THE MONK’S TALE
The Monk’s Tale is almost a lecture concerning tragic figures of the past.
He starts with Adam and Lucifer’s fall from grace, leading on to the story of Samson and Delilah.
Next he provides brief histories concerning Hercules, Nebuchadnezzar, and
Balthasar who refused to abandon the ways of the wicked despite warnings from God. This led to the loss of his kingdom.
The Monk then provides details of a Persian woman, Zenobia. Not only
was she beautiful, but she was a great warrior and feared neither man nor beast.
She fell in love with Prince Idenathus and they had two sons. The courageous Prince conquered many lands and they soon ruled over a vast area. When the Prince died, her sons continued to show no mercy for the nations they had captured. Then they were invaded by the Roman Empire, and they were taken to Rome, mother and sons, as slaves to be jeered at.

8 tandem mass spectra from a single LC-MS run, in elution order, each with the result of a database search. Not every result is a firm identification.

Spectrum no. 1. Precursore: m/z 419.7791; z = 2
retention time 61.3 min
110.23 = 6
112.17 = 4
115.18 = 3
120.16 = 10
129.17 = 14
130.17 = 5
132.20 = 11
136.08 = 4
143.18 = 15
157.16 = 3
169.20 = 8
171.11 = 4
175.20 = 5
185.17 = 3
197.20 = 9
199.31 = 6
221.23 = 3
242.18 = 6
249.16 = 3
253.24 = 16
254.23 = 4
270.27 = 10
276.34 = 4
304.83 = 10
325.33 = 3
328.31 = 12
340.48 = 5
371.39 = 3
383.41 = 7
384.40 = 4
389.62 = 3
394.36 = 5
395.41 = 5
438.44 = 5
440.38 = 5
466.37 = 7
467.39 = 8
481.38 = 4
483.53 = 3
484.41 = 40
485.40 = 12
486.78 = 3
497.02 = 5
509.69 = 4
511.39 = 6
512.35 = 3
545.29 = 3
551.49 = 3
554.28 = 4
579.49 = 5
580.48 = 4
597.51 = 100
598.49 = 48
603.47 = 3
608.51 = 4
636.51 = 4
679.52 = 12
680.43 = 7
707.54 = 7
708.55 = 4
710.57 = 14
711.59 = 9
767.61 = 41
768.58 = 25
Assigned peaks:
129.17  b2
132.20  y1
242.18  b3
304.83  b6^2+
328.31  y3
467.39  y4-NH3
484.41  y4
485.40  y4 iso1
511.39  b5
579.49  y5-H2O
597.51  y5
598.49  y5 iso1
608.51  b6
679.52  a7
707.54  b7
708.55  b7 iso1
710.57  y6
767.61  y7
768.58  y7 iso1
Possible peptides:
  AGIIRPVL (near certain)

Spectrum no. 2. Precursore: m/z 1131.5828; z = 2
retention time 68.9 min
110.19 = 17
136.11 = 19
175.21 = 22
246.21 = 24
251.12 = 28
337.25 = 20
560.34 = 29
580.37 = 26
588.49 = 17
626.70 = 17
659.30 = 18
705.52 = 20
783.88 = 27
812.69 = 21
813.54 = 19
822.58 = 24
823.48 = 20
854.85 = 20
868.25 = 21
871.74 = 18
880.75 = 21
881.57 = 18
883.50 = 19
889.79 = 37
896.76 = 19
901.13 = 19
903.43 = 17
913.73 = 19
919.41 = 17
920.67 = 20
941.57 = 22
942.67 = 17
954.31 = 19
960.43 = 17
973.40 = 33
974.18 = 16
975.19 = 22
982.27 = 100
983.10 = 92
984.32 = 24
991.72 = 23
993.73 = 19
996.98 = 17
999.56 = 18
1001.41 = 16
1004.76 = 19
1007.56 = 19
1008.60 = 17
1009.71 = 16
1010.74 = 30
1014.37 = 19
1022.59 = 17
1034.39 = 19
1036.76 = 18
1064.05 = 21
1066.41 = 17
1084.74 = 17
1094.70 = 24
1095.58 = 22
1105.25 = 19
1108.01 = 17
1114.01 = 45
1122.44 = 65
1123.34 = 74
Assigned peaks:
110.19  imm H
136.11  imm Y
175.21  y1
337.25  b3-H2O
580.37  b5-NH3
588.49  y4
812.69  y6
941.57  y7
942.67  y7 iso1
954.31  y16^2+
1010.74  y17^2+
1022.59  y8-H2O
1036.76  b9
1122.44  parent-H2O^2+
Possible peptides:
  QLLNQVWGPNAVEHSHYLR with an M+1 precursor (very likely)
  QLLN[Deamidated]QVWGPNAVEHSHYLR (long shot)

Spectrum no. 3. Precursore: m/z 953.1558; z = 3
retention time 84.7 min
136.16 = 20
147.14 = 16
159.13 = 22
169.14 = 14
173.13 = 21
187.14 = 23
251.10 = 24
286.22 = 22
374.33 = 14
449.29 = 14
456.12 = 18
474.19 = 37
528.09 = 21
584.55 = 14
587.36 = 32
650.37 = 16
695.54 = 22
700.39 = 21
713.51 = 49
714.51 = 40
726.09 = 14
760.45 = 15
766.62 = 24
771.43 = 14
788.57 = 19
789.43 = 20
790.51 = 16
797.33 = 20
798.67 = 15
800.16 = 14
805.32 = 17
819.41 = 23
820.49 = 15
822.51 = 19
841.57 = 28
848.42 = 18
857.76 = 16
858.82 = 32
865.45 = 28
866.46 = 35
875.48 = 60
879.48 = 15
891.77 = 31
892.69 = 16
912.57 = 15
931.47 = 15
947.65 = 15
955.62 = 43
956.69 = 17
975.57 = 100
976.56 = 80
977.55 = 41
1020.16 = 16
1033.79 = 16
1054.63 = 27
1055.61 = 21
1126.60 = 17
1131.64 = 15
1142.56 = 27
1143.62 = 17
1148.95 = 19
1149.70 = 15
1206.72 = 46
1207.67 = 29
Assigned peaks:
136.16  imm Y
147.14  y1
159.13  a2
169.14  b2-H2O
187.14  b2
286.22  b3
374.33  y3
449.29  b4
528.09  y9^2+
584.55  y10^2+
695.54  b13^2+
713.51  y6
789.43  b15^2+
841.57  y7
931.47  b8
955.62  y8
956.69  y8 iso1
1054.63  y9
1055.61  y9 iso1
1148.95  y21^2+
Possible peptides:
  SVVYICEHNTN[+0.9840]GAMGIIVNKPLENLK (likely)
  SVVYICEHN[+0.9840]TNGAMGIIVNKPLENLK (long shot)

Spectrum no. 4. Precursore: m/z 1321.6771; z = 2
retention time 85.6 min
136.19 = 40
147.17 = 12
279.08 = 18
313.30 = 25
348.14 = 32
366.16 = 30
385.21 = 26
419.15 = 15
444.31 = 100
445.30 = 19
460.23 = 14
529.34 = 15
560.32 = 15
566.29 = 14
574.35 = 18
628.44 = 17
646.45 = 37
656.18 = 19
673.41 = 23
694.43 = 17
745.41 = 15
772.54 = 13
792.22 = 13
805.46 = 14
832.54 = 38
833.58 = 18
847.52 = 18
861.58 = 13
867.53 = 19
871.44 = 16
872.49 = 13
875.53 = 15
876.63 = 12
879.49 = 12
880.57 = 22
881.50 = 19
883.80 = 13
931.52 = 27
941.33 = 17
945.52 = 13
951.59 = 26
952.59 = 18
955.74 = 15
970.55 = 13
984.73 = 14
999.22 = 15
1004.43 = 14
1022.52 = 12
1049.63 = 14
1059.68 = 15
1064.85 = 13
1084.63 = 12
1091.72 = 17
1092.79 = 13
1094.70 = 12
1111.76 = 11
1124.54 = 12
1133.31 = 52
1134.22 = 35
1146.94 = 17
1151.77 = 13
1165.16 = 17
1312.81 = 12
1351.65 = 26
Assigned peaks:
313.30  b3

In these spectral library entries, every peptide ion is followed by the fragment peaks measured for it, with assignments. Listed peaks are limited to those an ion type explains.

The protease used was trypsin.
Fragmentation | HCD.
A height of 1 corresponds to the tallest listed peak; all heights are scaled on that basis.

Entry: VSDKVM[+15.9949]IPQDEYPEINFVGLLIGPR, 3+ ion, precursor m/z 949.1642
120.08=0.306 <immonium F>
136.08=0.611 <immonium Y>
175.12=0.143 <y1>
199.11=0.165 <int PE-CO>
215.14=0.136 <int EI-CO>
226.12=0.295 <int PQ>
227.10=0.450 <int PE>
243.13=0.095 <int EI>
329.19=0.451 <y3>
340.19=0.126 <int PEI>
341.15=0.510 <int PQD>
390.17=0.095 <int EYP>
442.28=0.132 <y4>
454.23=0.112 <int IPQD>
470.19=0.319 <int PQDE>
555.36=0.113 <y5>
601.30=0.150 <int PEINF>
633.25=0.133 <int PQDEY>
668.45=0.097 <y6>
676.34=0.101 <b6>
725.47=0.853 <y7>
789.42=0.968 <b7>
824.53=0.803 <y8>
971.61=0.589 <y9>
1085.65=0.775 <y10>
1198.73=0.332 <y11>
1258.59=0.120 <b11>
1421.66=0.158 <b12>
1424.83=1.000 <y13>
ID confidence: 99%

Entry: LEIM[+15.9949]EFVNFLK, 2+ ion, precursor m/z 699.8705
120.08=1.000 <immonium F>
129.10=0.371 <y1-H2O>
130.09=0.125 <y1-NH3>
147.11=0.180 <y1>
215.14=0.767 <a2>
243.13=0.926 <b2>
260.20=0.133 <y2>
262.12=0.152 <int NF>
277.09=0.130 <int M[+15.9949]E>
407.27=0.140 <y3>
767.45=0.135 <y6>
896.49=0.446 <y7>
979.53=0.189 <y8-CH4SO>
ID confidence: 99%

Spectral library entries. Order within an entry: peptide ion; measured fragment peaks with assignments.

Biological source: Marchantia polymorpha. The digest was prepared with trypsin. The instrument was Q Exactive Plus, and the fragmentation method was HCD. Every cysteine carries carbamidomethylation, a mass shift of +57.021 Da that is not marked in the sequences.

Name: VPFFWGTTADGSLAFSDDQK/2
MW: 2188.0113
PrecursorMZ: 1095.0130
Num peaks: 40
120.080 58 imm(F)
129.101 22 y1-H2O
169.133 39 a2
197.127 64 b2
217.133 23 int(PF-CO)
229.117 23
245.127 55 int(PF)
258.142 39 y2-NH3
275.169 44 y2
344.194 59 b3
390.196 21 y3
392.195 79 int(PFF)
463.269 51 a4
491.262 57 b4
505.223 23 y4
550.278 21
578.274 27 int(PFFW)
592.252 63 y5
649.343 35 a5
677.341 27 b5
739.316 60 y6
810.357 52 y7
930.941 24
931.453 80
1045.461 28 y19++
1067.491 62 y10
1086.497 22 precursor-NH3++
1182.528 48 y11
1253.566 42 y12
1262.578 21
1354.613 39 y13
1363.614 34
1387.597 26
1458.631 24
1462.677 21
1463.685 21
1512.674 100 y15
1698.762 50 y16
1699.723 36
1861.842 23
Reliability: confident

Further tragic tales follow concerning Nero the Roman Emperor, King Peter of
Spain who was betrayed and slain by his own brother, and Julius Caesar who was assassinated.
The Monk would have continued if it had not been for the intervention of the
Knight, pleading for a merry tale, but he did not comply.
It is not clear what Chaucer’s intentions were in writing this tale for the
Monk. Maybe he wished to impress the reader with his knowledge of world literature and stories from far-off lands, some of which he perhaps translated into English. However, the tales are not told in
chronological order, and there seems to be no organization in this work. It may be that these were ideas for stories that the Pilgrims would tell on their return journey to London.
The Host agrees with the Knight that the stories were too grim, and boring,
and that he almost fell asleep.
The Host turns to the Nun’s Priest and asks if he knows a merry tale.